by Eric Higbee, ASLA, Jason Medeiros, and Leon Smith
Education and Creativity at Hawthorne Elementary’s STEAM Playspace
Part 1: Engaging Students and Community
The beneficial value of ‘Loose Parts’ and ‘Nature Play’ for childhood development comes up repeatedly in education literature and discussions on landscape design. Yet, in our opinion, there are few examples of these being built in public school settings because of a variety of prohibitive factors, including the dominance of manufactured playground equipment in children’s landscapes and district-level fear of injury and liability.
Beginning in 2017, the community at Hawthorne Elementary in Seattle bridged this gap with the Hawthorne STEAM Playspace, transforming a portion of their asphalt schoolyard into a community-curated, nature-based, loose parts playground. To our knowledge, this is one of the only contemporary public schools to embrace loose parts as an intentional part of its playground.
Over this and two more posts, we will tell Hawthorne’s story and share what we learned. In this post, we will discuss our student and community engagement process; the second post will focus on navigating bureaucratic resistance; and the third will cover the final design, implementation, and lessons learned.
Let’s dive in!
Located in diverse southeast Seattle, Washington, Hawthorne Elementary is a Title 1 “High Poverty School” with a mission embracing Science, Technology, Engineering, Art, and Math (STEAM) education. Hawthorne’s existing playground was typical of many urban schoolyards: roughly an acre of treeless asphalt punctuated by a small grassy area and a few areas of aging playground equipment.
The Friends of Hawthorne PTA aspired to a playground with more diverse play opportunities and a stronger presence of nature. The PTA applied for a City of Seattle Matching Fund Grant, and with those funds selected a multidisciplinary design team (also the authors of this post) to generate and implement an improvement plan.
The selected team included a landscape architect specializing in community-driven place making (Eric Higbee, PLA, ASLA of Convene PLLC); a science teacher and landscape designer (Jason Medeiros of Outdoor Classroom Design) and a free play advocate and playscape designer (Leon Smith of Puddletown Playworks). Support was also provided by Stephanie Ingram at Fivedot and Herrera Environmental.
The design team immediately saw a direct line from STEAM education—emphasizing experimentation and creativity—to the principles of “Adventure Play,” which center on children’s ability to construct, imagine, and reshape play environments. They also understood the potential for nature to create a fertile context for play and learning.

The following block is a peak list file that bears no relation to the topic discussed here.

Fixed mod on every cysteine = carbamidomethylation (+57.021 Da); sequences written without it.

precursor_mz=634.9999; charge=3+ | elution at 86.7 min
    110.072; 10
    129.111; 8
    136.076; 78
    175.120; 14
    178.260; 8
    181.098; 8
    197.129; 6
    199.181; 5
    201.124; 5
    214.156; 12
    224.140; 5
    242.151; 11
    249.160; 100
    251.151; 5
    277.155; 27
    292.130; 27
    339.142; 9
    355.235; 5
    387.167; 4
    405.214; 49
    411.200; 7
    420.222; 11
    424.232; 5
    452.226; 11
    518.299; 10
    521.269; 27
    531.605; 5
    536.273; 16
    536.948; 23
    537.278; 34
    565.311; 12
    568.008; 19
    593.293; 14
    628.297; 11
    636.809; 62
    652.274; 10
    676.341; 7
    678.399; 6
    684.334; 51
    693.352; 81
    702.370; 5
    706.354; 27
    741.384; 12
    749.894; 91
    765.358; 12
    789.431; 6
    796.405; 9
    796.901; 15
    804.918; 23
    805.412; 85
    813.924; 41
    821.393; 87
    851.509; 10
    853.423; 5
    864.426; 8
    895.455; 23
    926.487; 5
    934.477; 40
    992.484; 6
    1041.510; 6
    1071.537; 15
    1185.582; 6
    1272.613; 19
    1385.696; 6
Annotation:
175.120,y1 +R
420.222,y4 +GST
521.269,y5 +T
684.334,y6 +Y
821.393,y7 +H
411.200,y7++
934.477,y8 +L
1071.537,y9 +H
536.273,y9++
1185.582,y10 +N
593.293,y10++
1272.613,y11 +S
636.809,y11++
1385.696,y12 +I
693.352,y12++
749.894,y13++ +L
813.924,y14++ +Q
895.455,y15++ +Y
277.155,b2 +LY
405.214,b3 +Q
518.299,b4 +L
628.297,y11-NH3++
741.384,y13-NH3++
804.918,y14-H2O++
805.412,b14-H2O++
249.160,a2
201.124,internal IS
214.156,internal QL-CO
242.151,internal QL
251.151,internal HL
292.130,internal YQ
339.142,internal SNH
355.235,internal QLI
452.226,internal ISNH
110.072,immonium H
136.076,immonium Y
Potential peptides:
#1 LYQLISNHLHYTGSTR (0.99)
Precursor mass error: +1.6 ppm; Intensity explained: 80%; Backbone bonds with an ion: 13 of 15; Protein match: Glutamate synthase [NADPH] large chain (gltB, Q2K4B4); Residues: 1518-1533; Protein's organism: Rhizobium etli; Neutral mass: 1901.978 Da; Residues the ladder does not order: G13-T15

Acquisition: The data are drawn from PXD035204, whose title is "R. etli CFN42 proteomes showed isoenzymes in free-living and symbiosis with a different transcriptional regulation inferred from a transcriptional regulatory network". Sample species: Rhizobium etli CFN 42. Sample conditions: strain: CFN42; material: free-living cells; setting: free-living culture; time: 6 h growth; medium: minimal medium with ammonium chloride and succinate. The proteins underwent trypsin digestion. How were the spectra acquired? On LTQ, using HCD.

However, the team also had experience with the aforementioned institutional barriers that typically prevent loose parts and nature play in schoolyards. To gather the community voice and necessary momentum to shift the schoolyard paradigm, the team developed three strategies for the design and design process:
- Redefining the playground as an extension of the school and student learning, and acknowledging that play extends beyond fixed play equipment.
- Galvanizing the community around a vision meeting its genuine needs, and using nature and creative play as the norm, not the outlier, when designing spaces for children.
- Navigating fears and unfamiliarity with loose parts play with open dialogue, technical knowledge, and incremental steps.
Redefining the Playground
What exactly does a STEAM playspace look like?
To find out, we started in the classroom.
Beginning with participation from a small group of teachers, Jason Medeiros used his experience as a science teacher to develop and engage students in K-5 classrooms with age-appropriate design activities. Once underway, the project gained awareness and momentum, finishing with the involvement of approximately 85% of all Hawthorne students.
Classroom activities took shape in three ways:
- Connecting with home: All of our interactions with students began with inviting them to write poetry about a favorite place to play at home. This immediately stretched the idea of play to include theatrical games, imaginary spaces, safe spaces (bedrooms!), and social groups. Our K-1 students transformed their poems into vivid watercolor paintings for display at community meetings.